WAYPOINT - Drawing parallels between air and sea navigation
Dr Andy Norris, an active Fellow of The Nautical Institute and the Royal Institute of Navigation, looks at marine navigation in the broader world of navigational practice and technology
The airline industry is often mentioned when marine navigation is under scrutiny. I was recently fortunate to have had a long discussion with Paul Hickley: a Fellow of the RIN and former senior instructor for airline pilots. Although fundamental navigational principles apply equally to both sectors, it is remarkable how different the detailed practice of navigation can be in each. Perhaps surprisingly, however, as technology evolves further, these differences could well become less marked.
Compare and contrast
An aircraft’s onboard flight management system (FMS) automates much of the in-flight navigation. In addition, the flight plan is often determined by a specialist ‘professional dispatcher’, although pilots are trained to be able to do this themselves.
In particular, pilots enter information relevant to the specific flight, such as loading weights — including fuel — which can significantly change the flight characteristics of the aircraft. During flight, the FMS determines the aircraft’s position and the accuracy of that position and alerts the pilot to any potential problems.
OOWs… will remain navigating officers, not monitoring officers
While the most obvious difference between air and sea navigation is the importance of altitude in aviation, threedimensional navigation remains important on a ship because of (charted) underwater hazards and low structures, such as bridges. In particular, the tidal height is a highly important aspect of some coastal navigation. In common with aircraft, the loading of the vessel must be controlled so that it remains stable under all conditions and the safe under-keel clearance is always known.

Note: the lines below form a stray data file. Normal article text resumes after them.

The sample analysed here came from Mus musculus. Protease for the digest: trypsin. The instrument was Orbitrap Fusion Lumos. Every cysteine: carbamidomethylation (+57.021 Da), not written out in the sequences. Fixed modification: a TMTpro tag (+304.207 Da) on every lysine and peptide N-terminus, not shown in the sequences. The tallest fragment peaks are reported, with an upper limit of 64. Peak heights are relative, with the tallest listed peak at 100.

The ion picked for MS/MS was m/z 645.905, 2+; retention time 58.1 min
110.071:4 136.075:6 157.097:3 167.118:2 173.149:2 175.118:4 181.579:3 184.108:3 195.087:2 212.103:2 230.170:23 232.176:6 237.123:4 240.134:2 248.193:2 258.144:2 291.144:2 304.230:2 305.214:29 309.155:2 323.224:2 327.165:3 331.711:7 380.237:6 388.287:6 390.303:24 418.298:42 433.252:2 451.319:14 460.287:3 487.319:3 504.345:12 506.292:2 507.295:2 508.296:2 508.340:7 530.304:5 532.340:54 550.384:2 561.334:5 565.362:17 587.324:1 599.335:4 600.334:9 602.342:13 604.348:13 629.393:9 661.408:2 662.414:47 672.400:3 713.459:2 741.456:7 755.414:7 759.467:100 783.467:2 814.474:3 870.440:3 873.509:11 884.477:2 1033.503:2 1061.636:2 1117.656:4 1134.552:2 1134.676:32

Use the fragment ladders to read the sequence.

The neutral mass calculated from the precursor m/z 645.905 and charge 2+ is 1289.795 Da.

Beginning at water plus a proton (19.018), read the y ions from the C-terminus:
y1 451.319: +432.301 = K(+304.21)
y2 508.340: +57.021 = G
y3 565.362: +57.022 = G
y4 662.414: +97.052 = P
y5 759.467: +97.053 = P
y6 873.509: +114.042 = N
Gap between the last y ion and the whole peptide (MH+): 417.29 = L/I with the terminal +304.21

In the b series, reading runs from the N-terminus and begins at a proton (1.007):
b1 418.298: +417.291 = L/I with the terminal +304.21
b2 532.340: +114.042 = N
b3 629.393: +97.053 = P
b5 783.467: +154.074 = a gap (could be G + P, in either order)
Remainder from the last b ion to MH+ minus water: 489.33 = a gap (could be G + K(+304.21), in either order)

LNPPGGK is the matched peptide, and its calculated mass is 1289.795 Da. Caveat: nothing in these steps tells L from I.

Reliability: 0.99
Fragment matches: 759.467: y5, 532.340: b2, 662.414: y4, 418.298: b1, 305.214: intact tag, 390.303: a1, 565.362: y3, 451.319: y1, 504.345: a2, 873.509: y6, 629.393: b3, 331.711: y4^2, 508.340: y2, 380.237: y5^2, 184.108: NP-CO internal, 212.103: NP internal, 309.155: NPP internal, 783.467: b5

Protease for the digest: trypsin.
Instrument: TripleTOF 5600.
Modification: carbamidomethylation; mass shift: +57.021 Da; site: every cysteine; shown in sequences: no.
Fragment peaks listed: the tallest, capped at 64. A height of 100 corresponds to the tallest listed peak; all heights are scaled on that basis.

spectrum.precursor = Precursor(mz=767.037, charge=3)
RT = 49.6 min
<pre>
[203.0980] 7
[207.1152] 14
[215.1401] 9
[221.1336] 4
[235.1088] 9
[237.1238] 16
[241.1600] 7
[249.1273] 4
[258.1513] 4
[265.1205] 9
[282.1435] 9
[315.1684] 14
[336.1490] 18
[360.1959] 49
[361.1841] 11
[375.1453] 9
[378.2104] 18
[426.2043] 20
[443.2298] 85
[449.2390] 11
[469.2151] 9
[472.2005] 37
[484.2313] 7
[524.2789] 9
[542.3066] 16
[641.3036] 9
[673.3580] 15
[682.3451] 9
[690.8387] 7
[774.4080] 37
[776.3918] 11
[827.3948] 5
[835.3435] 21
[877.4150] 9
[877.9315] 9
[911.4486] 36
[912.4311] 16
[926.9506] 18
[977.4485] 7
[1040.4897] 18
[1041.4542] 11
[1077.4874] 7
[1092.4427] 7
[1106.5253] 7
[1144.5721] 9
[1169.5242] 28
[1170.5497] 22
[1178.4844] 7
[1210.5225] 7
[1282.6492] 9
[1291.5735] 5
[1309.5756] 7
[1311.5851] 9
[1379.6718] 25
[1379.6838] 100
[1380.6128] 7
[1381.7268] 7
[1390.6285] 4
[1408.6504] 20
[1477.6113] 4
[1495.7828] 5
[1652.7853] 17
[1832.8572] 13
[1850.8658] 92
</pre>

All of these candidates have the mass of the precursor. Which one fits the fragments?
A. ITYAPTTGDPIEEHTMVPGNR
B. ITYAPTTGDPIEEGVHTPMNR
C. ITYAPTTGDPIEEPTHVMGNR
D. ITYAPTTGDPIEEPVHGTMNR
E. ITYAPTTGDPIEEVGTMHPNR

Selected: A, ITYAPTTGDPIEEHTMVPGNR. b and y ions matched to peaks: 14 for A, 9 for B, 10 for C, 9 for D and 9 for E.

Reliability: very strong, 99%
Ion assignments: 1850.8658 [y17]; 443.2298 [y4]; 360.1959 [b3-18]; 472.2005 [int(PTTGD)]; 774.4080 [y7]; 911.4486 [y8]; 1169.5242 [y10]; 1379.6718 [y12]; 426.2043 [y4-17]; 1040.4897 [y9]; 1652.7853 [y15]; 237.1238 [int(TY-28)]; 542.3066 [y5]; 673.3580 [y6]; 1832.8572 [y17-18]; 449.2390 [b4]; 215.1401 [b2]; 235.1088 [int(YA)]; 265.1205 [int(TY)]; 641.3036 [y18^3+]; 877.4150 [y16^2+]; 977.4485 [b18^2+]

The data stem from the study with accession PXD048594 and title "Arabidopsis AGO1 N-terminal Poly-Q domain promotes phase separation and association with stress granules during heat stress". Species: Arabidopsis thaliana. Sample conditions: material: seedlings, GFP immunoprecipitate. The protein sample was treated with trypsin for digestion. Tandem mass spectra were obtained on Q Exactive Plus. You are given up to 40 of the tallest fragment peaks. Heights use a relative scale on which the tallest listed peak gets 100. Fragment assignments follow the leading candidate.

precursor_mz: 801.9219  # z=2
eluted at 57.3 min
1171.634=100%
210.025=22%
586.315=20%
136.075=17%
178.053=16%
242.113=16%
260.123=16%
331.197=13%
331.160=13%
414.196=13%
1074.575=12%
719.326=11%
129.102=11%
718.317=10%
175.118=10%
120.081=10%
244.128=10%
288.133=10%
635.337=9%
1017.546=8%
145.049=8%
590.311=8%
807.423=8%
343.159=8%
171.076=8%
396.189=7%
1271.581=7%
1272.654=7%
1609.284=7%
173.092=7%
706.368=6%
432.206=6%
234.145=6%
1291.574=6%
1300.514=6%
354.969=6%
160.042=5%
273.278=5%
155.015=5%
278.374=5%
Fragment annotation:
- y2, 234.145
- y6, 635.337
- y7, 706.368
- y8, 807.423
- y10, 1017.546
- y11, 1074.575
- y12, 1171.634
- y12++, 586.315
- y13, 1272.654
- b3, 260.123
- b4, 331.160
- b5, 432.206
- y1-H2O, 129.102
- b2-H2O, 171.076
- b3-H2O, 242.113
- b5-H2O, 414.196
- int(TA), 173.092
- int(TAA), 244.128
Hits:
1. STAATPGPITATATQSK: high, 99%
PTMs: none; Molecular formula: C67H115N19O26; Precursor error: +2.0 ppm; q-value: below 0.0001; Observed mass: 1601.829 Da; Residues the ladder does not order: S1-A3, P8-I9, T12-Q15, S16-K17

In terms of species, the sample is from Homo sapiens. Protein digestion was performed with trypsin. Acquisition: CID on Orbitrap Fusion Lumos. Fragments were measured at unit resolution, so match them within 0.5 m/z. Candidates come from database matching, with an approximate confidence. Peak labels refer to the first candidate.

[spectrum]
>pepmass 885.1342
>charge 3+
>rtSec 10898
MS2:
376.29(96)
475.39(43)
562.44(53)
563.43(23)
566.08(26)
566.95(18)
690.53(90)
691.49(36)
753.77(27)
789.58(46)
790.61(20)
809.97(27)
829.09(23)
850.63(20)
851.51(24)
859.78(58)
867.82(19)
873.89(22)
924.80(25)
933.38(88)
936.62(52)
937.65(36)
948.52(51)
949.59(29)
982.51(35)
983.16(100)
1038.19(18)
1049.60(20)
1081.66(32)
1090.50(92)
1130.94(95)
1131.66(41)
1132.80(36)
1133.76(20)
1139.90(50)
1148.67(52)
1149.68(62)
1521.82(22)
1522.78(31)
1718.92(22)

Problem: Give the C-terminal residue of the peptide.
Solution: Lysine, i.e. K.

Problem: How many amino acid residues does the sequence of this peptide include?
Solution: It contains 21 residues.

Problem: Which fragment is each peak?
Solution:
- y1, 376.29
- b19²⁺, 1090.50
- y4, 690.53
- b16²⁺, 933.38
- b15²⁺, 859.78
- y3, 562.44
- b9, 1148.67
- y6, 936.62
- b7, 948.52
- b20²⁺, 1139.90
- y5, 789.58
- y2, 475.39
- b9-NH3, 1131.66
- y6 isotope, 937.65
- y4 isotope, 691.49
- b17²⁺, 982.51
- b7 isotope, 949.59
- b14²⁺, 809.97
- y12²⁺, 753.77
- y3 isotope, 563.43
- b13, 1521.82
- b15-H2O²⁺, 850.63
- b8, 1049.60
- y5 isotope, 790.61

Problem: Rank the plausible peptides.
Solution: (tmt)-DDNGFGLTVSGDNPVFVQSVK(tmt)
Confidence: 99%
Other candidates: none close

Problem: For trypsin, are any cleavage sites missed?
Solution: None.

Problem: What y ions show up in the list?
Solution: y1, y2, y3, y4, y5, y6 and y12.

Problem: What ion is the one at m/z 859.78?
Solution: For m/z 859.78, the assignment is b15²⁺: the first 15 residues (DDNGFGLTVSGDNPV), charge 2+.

Currently, sea-going vessels do not have mandatorily carried equipment, or anything that reliably detects non-charted surface hazards like floating debris or large endangered species, such as whales. This therefore needs constant visual awareness and the correct resultant action by the navigating officer.
What’s next for navigation?
In the future there will be greater emphasis on the use of defined seaways and even shore-based instructions for maintaining a passage within the seaway; much like current airways. This is likely to be one consequence of IMO’s eNavigation programme. Ironically, in the air there will be some move away from airways, mainly to give more airspace, as many current airways are getting highly congested. This will still be tightly regulated but with a lot of automation.
Inevitably, there will be more automated navigation on ships too, again as a result of eNavigation, but it will be many years before OOWs are allowed to concentrate on tasks that are not navigationally centred. They will remain, for the foreseeable future, navigating officers, not ‘monitoring navigators’.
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